At its recent analyst event, SAS Institute - a company formed in 1976 and still delivering consistent year-on-year growth - proved that it has a vision for the future, one that Executive Vice President Jim Davis described as “the new analytic experience.”
From a technology standpoint, SAS is one of the creators of “true” analytics (as opposed to business intelligence in fancy dress), but there are new challenges ahead and a long-standing customer base to consider.
“SAS’s response to the fast-paced change in the ways that data can now be captured, stored, and analysed was twofold: it adapted the strategic direction of the business and continued to evolve its technical capabilities,” says Tom Pringle, research analyst, Ovum.
“SAS made it clear that future plans involve close working with partners, to broaden both market reach and access to new opportunities. Particularly highlighted among those new opportunities were healthcare/life sciences and government, two industries in which Ovum expects to see increasingly wider adoption of analytical technologies.”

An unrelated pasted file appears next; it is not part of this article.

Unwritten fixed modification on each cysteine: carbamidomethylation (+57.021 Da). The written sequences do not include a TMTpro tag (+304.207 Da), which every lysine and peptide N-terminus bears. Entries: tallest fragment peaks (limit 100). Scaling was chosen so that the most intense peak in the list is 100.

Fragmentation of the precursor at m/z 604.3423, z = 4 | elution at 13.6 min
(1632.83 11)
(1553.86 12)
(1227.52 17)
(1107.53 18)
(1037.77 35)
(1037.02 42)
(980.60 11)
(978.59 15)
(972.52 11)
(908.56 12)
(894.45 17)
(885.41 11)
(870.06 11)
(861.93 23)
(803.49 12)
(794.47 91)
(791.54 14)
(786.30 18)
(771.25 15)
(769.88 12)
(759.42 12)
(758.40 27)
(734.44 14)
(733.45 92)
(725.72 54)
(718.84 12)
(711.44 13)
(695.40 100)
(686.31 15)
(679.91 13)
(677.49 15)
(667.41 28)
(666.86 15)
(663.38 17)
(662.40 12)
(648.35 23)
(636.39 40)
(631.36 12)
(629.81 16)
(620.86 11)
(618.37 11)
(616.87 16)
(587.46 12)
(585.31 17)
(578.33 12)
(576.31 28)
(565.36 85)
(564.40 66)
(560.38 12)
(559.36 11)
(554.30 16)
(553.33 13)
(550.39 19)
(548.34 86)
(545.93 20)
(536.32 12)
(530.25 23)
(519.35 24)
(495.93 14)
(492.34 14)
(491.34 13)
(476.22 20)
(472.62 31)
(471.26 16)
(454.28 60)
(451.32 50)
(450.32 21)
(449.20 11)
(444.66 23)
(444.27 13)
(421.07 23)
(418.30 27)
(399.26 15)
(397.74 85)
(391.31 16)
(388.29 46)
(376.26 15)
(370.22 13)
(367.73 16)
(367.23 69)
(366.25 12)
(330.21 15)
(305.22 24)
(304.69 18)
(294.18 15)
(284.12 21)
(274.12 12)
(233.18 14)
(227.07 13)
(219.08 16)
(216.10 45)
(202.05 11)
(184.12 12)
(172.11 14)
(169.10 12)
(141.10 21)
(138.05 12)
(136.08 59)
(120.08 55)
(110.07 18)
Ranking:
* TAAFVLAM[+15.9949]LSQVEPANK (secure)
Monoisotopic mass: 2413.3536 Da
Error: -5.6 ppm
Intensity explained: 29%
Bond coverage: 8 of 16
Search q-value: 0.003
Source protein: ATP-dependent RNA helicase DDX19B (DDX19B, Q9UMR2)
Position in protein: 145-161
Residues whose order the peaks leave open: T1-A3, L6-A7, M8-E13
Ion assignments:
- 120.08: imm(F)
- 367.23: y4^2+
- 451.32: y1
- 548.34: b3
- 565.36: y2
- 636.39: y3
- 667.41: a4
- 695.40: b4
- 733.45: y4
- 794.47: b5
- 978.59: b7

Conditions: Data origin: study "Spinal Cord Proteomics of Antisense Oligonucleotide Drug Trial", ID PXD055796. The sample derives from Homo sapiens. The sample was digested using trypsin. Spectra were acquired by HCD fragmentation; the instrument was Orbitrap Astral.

For Pringle, the majority of SAS’s current annual revenue is either subscription or renewal, an enviable position; modernising more than 70,000 user deployments, however, brings challenge as well as opportunity.
“The solutions SAS can offer its existing clients to facilitate modernisation include not just “bigger” and “faster” capabilities, but also new ways of accessing them,” he explains.
SAS Cloud Analytics was, according to Jim Davis, the fastest growing part of the portfolio in 2014, and is one of the primary means by which Ovum expects existing and new users to access analytical capability (across the spectrum of infrastructure-, platform-, and software-as-a-service).
“Bigger and faster did make an appearance,” Pringle explains.
“Even with a selective approach to what is stored, data volume is growing exponentially, and “bigger,” represented here by Hadoop, underpins the new analytic experience, in SAS’s view.
“It provides users the ability to store more, more effectively. The concept of “faster,” eloquently illustrated by Dr. Goodnight in a live demo, is about speed, but also – critically – speed at scale.”
Speed at scale leads to two other key SAS themes: machine learning at scale and automation, Pringle adds.
“In my view, these logically lead to the latest darling of the data world: the Internet of Things (IoT),” he adds.
“I am guardedly optimistic about IoT’s potential role because I firmly believe we are at the very beginning of understanding both its importance and how it will shape data technologies.
“Perhaps SAS’s underscoring of it as an area that could be bigger than big data explains why this company has such a long history and continues to grow.”